Roads & highways need to be maintained for safety and reliability for the traffic that use them. They represent important infrastructure for countries and are often managed by local or national governmental bodies. Due to their scale and differing terrain they pass through, it can be a huge challenge and manual work to inspect them for safety and condition monitoring. This also makes it costly. The UK, for example, spent £41,000 per mile to maintain its main highways in 2010; many millions of pounds for all 4,300 miles (~7000km) and that is without accounting for local roads.
Possibly the most common fault in roads and highways manifest as potholes - depressions in the road surface or pavement. Potholes are bad for roads because they can damage vehicles and make the road less safe to drive on. When a pothole forms, it creates an indent in the road surface. This indent can cause vehicles to lose control and in the worst cases result in accidents. Additionally, potholes can make it difficult for vehicles to navigate the road or cause drivers to take unnatural routes in the road, which can cause traffic delays or risks. Over time, potholes also weaken the overall structure of the road, especially in adverse weather, which can lead to more serious damage and costly repairs, therefore prompt fixing is desirable to save greater expenses later.
3D data capture of roads & highways
Measurement systems based on LiDAR scanning are being widely adopted in the civil engineering sector producing dense 3D point cloud data. Here, useful information is abstracted from 3D point clouds created from scans of objects and scenes of interest. Such techniques have direct applicability to the monitoring and maintenance of the road network through the use of vehicle-mounted mobile mapping systems or drone-based 3D capture.
With ubiquitous accurate measurement of the state of the linear asset, better decisions can be made on road infrastructure capability, design, maintenance and renewals; better information on the status of the “fixed” infrastructure, its rate of degradation and behaviour, supports prioritised maintenance interventions much more effectively, reducing the number of times that staff are required to go on or near the road (a health & safety risk in itself), and easing the workload of engineers, vastly improving their productivity.
The downside of these systems is the volume of data produced, either from vehicle-based mobile mapping systems or more specialist Road Assessment Vehicles. This is where it is vital that smart software is chosen, to crunch that data in a quick and efficient way to deliver actionable insights.
The Vercator approach
Vercator uses this 3D point cloud data and applies the state of the art in point cloud 3D object recognition to get automatically classified results of the highway environment. Vercator applies AI through machine learning and advanced computer models to identify and categorise objects and structures along a road or highway route. From this it is possible to measure where interventions are required to fix potholes and calculate the amount of backfill material required to remedy it. The system can also support more informed planning of route enhancements and other works too.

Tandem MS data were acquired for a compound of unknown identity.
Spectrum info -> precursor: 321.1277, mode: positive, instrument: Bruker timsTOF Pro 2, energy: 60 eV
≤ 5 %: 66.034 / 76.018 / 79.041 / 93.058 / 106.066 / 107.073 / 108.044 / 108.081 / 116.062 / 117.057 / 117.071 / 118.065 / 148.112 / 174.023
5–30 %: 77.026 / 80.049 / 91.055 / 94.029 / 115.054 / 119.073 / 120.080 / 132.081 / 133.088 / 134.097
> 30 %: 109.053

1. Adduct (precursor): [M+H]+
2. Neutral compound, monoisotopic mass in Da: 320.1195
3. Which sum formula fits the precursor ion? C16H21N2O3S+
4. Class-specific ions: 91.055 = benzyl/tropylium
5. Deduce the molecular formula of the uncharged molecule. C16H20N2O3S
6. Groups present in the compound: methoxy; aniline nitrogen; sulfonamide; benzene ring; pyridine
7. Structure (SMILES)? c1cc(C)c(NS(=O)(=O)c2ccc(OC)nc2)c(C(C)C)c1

The outputs of Vercator’s processing move engineers on from low-level work identifying potholes manually from imagery and other data, to being able to focus on high added-value work and setting proactive intervention strategies on routes to either maintain or improve road condition, and to identify problems quickly and easily as they appear, such as with stressed material indicating a pothole beginning.
The use of this technology is applicable in road maintenance and the design of renewals and upgrade projects, during construction and as a post-construction validation, since the processing time will be shortened from months to days or hours with Vercator.
Delivering this solution from the cloud brings with it the associated benefits of ease of access, scalable (and therefore fast) processing, data security and flexibility. Vercator, being cloud-based, means there is no requirement for the operator to invest in IT hardware, so the risk of obsolescence is removed, while the service is retained. The broad-based range of customers also supports longer-term development and commercial viability.
Ultimately, with labour and contractor costs rising, road condition maintenance programmes need to be optimised and expeditious to optimise budget & reliability for the operator, their users and the system. The Vercator approach presents one part of the puzzle to help do this by leveraging cutting edge AI for road condition monitoring.
Try the Vercator cloud classification for yourself, or if you have a workflow challenge why not have a chat with us?